Guatemala’s Spectacular Fishing — Atlantic and Pacific!

Great Action and Scenery on Both Sides of the Country Through the Lens of a European Pro

December 7, 2012

Airborne Sailfish

Antonio Varcasia was born and lives on the Italian island of Sardinia. He works at Sassari University as veterinarian researcher. But he’s addicted to angling and is a well-known sport-fishing journalist and video producer who has fished around much of the world. He contributes to monthly fishing magazines in Italy and several European countries. Varcasia is also a longtime consultant for Shimano and Rapala. He runs his own video-production facility, producing fishing shows for European markets. Varcasia has for years worked with scientists on tagging and other projects. For more on Antonio Varcasia, visit or The calm offshore waters off Puerto Iztapa provide unique scenery and plenty of fish like this airborne sailfish.
Sailfish Walking on Water
The experienced Pacific Fins crew and the sheer number of fish make it possible to catch fish on flyfishing gear or spinning rods.
Close up of the Daiwa Saltiga Z 5000 saltwater spinning reel
A great chef paired with an international menu helped us to try fresh fish prepared in several ways. We found that dorado and yellowfin tuna make for excellent Japanese sushi, South American ceviche, and Italian carpaccio. Here you see grilled tuna with soy sauce.
Puerto Iztapa sits next to a channel paralleled by a sandy shore that allows boats to dock very close to the shore and provides a quick and safe exit to the ocean.
A sailfish broke the hook really close to the boat! This can be caused by an angler using too much pressure or setting the hook in the bill.
Is this an Antoni Gaudi style painting? Nope, it is a closeup of the beautiful livery of a dorado.
Another close up of a dorado.
Here Antonio Varcasia fights a sailfish with spinning gear. It is harder than using conventional gear but thanks to the experience of the Pacific Fins Lodge crew, we got it done. Each of the boats at the lodge catch about 1,200 sailfish each season. This is an incredible sailfish heaven!
Locals call her Lora. This pretty bird can imitate a human’s voice. (as well as car alarms and other stuff.) Be careful if you come across one of these because they are known not to be very nice!
This is the texiles market in Antigua. If you go to Guatemala, you must visit here. Antigua, the former capital of Guatemala, was moved to Guatemala City after being destroyed by an earthquake in 1773. Antigua is located between three beautiful volcanoes: Fuego, Agua, and Acatenango. Antigua is also famous for its production of jade jewels. The Mayans discovered jade and used it to make beautiful masks. Their technique for working this hard stone was a mystery for many years.
Bindy Borrayo of Jades Imperio Maya, one of the most important factories and shops in Antigua. Bindy will show you the process of working Jade, from raw stone to jewels. Here, she shows off a replica of the world famous Tikal Mask, dated 527 AD. The original mask is now on exhibit in the Museum of Antropology and Ethnology in Guatemala City.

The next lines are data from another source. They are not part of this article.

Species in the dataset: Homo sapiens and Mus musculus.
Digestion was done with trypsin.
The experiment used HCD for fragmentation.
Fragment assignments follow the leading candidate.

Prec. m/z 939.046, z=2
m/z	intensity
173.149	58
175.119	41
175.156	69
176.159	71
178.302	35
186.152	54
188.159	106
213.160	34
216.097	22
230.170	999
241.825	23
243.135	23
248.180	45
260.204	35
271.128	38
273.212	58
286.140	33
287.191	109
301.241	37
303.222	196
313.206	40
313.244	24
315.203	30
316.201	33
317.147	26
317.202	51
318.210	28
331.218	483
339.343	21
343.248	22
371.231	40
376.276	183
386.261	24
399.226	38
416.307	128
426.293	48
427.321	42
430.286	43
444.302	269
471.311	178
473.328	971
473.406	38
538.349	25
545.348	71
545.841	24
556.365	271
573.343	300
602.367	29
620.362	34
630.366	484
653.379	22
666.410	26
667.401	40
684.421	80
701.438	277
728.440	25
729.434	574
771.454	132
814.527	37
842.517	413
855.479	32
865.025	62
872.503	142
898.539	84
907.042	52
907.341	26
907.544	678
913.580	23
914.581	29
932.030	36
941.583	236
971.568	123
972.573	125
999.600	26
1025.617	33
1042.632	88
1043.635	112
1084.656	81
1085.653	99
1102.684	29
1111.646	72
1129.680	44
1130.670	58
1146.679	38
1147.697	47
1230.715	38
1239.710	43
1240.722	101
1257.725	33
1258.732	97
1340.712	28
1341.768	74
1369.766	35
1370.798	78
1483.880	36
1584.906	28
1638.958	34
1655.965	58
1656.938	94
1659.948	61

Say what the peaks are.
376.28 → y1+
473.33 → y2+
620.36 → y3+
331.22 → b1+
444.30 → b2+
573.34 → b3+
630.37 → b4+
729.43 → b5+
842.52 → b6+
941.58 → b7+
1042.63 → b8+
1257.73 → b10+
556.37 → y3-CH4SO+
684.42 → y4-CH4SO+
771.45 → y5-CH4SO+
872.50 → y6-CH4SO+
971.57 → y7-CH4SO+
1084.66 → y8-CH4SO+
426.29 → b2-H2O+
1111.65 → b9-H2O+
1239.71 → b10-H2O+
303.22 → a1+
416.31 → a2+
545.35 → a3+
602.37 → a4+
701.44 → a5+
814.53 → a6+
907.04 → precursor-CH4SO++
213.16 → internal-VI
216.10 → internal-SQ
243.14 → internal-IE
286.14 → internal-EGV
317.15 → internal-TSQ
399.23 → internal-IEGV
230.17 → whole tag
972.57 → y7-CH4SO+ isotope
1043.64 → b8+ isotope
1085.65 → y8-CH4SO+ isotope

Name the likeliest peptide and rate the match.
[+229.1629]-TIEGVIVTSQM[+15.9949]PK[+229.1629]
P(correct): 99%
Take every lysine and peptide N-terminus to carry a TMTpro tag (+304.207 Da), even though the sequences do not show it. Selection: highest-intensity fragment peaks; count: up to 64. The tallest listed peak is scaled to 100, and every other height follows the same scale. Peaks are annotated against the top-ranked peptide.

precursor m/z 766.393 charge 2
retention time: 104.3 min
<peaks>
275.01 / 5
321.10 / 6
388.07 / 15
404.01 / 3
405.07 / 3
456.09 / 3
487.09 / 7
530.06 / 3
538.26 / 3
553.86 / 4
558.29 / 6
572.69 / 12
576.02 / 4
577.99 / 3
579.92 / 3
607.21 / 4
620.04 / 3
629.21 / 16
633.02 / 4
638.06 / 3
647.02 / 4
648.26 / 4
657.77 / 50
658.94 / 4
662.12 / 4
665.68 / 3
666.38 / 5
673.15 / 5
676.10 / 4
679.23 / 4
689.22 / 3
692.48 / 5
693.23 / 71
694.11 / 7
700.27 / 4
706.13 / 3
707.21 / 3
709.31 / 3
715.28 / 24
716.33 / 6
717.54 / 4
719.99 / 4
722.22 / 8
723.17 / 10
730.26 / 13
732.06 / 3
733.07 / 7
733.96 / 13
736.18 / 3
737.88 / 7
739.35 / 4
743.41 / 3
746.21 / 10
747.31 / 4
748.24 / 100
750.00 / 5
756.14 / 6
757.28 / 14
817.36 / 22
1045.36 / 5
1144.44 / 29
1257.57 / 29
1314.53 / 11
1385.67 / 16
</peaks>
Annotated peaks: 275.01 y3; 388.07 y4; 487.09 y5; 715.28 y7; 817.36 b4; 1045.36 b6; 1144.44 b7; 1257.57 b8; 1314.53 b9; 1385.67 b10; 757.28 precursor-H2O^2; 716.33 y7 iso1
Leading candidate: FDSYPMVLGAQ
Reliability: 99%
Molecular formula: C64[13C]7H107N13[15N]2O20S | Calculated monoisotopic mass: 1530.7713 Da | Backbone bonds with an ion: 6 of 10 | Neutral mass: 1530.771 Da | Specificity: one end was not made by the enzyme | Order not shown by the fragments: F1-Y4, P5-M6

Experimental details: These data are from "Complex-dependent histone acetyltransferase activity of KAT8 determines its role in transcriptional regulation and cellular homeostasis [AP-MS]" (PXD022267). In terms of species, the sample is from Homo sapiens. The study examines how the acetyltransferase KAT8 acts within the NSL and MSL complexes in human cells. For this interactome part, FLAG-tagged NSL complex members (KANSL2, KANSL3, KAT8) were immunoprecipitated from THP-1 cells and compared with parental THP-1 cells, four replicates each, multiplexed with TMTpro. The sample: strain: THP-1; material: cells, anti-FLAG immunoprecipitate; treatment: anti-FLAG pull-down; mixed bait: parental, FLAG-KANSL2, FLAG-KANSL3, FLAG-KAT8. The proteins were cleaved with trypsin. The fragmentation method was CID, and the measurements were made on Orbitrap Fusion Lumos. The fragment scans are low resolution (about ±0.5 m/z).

The Cam Sigler Tube Fly, one of the best choices to target sails.
The Rapala Countdown Magnum in a fire tiger pattern is one of the best lures to use in the green waters of Lake Izabal and rivers connected to it like the Rio Oscuro (where this baby was caught). Local anglers like the steel lip for its resistance to the hard mouths of fish.
Tarpon up to 230 pounds have been caught in this beautiful river in Rio Oscuro.
Another view of the tarpon caught in Rio Oscuro.
El Mundo Perdido is part of the old Tikal. Only a few structures of the old Maya buildings, which are older than 4000 years, have been rescued from the wild forest. You must take a trip here if you are in Guatemala. There is a local daily fight from Guatemala City to Flores airport. It takes nine to 11 hours by car.
The Maya depend on jade extracted from the Las Minas Mountains, which makes them the most important mountain range in Guatemala.
The Temple of the Great Jaguar in Tikal is one of the most preserved.
The crocodiles here are not as big as in the Everglades but they are great for photos!
A crocodile lurks in the shallows.
Coati Mundi are very common in Tikal.
Capt. Francisco Miranda, who guides in Rio Dulce and Izabal Lake, is also an expert angler.
Daniele Macis, a cameraman and editor of a reality fishing show in Italy, shows off a nice tarpon.
Silver and gold colors enhance the beauty of these prehistoric fish.
Tarpon scales.
Snook and tarpon like to hunt prey around the roots and bases of trees.
A local fisherman in Lake Izabal fishes for mojarra and guapote.
Nature in action off Iztapa!
Another leaping sailfish.
Imagine waking up with this on your stomach!
Here a Mexican red rump tarantula (Brachypelma vagans) crawls over my arm! They feed on insects, lizard and rodents. Their leg span can reach 5 inches! These tarantulas are not aggressive and have a mild poison, so if you handle with care it could make a nice pet.
A statue of a Mayan holding a big tarpon.
And here I am capturing the moments!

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